The Zoning Review Board is scheduled to hold a public hearing on March 3, 2022, or March 10, 2022. The text amendments they will be reviewing include:

  • Providing procedures consistent with other SPI districts.
  • Reformatting and updating text into tables including allowed uses, allowed heights, open space, streetscaping elements. Also, pedestrian and vehicular accessibility are clarified, including parking counts and the building’s active use depths and fenestration (windows).
  • Updating specific design criteria, including prohibiting EIFS, tree grates, arcades, overzealous tree installation, and further regulating criteria for curb-cuts and parking decks. This is intended for better compatibility to the Midtown Garden residential area to the east and greater consistency with the City’s transportation plans.

The Piedmont Avenue Special Public Interest District is divided into four (4) subareas and include Subarea 1: 14th and Piedmont; Subarea 2: Piedmont North; Subarea 3: 10th; and Piedmont. Subarea 4: Piedmont South.

According to City documents, the updated SPI-17 code will reinforce Piedmont Avenue’s strengths, including creating a walkable neighborhood with a balance of low and medium density uses. The district will continue to transition between the high mixed-use densities in the SPI-16 district to the west and lower residential densities in the Midtown Garden residential area to the east. New development will have similar landscape and streetscape design requirements to be compatible with the existing environment along Piedmont Street. In addition, the encroachment of incompatible dense commercial uses and parking into the residential neighborhood will continue to be restricted.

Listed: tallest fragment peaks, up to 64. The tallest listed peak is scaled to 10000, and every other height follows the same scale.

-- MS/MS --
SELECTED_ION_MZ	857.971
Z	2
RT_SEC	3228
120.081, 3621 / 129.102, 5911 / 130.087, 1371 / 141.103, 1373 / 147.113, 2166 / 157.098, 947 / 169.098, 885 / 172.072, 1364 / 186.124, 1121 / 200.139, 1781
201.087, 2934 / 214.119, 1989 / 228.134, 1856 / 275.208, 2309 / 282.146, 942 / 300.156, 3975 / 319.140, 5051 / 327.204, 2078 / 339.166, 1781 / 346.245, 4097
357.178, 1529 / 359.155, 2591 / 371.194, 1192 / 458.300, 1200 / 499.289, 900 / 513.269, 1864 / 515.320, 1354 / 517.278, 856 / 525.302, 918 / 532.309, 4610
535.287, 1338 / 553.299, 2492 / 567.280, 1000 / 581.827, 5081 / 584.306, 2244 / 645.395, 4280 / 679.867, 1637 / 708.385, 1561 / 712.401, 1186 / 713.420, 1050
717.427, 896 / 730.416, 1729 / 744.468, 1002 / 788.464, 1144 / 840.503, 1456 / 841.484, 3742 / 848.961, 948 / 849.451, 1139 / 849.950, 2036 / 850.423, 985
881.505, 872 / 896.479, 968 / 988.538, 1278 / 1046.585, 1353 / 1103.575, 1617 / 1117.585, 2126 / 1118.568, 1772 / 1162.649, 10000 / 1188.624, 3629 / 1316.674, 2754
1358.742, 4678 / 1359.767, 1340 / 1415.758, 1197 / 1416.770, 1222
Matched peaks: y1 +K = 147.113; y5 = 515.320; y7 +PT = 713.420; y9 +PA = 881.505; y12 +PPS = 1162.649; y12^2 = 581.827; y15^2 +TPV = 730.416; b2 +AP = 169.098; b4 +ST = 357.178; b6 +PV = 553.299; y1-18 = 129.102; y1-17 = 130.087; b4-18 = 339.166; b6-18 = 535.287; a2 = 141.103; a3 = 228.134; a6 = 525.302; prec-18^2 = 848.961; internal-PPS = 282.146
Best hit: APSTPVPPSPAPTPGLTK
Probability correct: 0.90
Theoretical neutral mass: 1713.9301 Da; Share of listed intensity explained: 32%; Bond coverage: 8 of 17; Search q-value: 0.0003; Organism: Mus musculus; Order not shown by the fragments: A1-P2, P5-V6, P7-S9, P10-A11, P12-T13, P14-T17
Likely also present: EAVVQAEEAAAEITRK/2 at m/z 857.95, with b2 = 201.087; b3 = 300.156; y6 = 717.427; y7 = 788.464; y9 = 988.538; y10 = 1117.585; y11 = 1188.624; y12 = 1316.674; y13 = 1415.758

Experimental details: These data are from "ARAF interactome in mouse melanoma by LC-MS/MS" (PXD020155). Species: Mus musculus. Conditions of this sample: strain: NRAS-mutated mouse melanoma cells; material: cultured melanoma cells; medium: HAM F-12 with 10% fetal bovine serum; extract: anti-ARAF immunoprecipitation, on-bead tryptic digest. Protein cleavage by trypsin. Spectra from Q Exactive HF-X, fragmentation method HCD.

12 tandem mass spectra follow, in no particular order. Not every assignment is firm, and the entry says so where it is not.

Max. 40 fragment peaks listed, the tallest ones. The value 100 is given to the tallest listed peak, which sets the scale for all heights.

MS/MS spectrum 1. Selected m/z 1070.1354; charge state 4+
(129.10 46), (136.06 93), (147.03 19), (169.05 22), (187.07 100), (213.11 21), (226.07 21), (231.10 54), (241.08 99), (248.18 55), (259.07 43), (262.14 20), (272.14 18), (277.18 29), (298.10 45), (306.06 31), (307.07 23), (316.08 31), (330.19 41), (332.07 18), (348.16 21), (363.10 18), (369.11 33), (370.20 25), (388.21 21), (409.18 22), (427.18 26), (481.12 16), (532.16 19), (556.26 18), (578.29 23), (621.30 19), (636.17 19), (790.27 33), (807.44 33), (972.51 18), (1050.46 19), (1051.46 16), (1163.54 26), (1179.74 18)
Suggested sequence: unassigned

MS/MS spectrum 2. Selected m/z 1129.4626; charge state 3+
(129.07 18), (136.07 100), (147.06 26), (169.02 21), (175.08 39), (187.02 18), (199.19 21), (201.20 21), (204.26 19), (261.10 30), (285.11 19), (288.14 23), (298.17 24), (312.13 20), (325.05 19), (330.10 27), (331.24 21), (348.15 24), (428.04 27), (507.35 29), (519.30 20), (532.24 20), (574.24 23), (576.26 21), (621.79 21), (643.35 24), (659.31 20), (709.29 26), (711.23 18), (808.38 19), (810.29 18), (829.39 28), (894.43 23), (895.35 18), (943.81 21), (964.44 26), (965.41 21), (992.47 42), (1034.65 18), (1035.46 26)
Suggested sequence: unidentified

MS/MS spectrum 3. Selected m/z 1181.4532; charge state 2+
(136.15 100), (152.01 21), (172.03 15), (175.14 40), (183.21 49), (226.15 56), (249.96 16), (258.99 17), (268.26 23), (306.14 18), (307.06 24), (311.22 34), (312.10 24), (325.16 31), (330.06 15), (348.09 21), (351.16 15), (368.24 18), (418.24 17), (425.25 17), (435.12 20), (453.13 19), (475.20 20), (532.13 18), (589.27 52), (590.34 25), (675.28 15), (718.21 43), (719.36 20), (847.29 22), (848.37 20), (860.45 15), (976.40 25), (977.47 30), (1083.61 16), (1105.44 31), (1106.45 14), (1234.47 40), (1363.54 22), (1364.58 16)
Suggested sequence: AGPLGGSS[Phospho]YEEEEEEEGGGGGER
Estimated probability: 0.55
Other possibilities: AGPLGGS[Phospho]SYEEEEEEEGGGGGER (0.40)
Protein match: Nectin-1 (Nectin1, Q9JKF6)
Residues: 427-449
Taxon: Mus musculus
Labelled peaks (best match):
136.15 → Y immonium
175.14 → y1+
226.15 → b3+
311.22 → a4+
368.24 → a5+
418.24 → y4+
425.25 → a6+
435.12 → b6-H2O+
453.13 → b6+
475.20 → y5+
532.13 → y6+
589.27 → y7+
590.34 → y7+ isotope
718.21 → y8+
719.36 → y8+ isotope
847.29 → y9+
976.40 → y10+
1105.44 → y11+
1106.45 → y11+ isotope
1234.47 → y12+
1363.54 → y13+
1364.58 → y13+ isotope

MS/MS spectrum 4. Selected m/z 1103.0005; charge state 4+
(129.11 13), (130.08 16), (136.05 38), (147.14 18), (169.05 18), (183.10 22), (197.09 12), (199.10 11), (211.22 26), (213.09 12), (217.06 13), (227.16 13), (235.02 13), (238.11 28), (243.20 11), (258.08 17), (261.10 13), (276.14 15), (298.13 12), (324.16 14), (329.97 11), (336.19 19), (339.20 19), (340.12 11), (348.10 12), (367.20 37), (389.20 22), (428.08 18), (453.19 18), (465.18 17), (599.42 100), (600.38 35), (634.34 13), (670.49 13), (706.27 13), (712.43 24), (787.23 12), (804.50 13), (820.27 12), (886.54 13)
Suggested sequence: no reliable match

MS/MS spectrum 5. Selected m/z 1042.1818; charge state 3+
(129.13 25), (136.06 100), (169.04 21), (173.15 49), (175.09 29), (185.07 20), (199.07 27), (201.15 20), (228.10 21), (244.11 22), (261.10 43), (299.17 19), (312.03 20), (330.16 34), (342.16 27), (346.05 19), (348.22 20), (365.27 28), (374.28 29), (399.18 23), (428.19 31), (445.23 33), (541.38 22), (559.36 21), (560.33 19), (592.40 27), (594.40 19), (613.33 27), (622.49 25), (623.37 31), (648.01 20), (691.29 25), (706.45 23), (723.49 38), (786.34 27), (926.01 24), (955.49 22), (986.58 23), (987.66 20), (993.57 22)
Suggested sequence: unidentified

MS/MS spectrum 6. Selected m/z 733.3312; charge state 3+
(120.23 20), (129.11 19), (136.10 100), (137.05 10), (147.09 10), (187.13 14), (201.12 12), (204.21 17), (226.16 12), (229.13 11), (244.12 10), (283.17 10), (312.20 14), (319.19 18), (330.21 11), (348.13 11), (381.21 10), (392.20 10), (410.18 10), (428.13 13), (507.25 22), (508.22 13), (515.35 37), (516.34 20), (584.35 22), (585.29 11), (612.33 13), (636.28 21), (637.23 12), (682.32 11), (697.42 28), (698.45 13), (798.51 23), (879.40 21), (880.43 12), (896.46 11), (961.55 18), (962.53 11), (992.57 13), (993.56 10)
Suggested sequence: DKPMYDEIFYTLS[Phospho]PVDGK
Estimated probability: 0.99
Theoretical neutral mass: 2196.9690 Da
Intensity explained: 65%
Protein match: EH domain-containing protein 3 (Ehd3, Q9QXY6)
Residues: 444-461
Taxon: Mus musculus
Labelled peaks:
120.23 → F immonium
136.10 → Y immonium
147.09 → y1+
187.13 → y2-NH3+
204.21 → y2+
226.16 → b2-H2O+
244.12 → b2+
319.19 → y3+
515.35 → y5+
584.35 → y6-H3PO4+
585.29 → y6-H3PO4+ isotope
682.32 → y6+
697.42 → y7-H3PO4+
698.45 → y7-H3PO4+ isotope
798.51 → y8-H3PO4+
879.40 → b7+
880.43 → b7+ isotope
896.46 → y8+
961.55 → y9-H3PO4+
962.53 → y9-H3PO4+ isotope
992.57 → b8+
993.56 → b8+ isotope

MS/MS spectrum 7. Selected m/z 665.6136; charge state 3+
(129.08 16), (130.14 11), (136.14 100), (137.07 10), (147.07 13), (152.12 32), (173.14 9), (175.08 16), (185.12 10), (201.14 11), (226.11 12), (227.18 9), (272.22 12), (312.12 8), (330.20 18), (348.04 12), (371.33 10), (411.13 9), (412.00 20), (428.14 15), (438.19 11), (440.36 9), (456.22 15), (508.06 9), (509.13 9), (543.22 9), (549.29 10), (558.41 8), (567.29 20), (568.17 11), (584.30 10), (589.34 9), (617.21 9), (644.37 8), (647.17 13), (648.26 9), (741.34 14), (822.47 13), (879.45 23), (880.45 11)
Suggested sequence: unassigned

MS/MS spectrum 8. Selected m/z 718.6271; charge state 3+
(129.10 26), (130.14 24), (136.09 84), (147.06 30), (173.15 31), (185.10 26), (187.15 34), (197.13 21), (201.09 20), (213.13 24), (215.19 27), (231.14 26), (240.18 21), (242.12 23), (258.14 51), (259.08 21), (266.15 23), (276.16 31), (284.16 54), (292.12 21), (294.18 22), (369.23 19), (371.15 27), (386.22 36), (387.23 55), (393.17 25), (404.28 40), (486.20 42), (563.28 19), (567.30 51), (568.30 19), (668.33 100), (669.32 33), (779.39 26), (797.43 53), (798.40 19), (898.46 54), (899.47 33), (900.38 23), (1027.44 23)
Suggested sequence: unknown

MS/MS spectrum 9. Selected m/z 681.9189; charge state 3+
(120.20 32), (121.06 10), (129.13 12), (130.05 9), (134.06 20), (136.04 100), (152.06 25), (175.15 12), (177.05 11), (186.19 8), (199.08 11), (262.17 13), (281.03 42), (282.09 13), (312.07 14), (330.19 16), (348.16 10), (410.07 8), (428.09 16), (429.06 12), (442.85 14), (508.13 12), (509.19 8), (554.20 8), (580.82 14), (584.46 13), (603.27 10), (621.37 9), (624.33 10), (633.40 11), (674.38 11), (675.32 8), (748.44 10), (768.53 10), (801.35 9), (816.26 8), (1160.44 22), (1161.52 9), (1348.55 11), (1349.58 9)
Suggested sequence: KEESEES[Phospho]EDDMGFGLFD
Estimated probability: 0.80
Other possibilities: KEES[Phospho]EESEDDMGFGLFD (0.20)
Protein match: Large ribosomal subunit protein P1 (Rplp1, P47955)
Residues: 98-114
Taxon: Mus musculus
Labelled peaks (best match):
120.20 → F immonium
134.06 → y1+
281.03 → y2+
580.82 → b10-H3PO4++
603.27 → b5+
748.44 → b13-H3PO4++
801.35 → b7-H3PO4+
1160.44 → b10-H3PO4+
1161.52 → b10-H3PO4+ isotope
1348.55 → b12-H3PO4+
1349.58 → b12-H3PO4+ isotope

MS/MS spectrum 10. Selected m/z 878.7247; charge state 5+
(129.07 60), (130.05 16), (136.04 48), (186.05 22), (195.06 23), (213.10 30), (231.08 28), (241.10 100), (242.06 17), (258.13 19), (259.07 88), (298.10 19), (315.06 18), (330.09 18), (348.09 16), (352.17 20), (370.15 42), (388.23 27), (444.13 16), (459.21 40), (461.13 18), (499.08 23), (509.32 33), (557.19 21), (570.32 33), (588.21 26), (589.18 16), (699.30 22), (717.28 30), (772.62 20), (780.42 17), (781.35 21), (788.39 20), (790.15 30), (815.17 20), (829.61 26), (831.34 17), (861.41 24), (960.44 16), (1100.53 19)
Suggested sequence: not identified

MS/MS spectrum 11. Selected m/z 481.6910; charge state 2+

Post by Anita Archambeau

Whatnow Atlanta

January 27th, 2022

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Private equity giant Northland pays near record price for prime Midtown development site

Midtown skyline.

Midtown skyline.

A private equity giant has paid a near record price for a prime development site in Midtown.

Northland Investment Corp. bought just under an acre at Spring Street and 17th for a whopping $19 million, or about $555 per land square square foot, according to Fulton County property deeds. It was sold by an affiliate of Drapac Capital Partners, an Australian real estate firm with a big footprint across Atlanta.

The all-cash deal closed on Dec. 22, according to Fulton County property records.

Four years ago, Drapac had paid just $4.7 million for the site, but a construction boom across Midtown since then has eroded the supply of development sites. It has left buyers forced with paying a premium for the top opportunities.

The site Northland purchased sits in the middle of several mixed-use projects and apartment towers either planned or underway. Next door is the site of a proposed 31-story apartment tower at 1405 Spring Street that JPX Works and Zeller Real Estate will develop. For comparison, JPX paid around $459 per land square foot for their half-acre site. Farther south, the Rockefeller Group paid $500 per land square foot for 1.1 acres at West Peachtree and 12th Street.

Northland primarily develops apartment and mixed-use properties. The firm owns several apartment projects across Atlanta, including The Sutton high-rises in Buckhead Village.

In Midtown, Northland is expanding in one of the top real estate markets in the Sunbelt. Nearby, Microsoft Corp. (Nasdaq: MSFT) is opening its Atlantic Yards cloud computing and artificial intelligence office. It will bring 1,500 jobs. Also nearby is a new office tower anchored by Google.

By  –  Reporter, Atlanta Business Chronicle

Site Construction Plans Filed for the West Midtown Mixed-Use Office Tower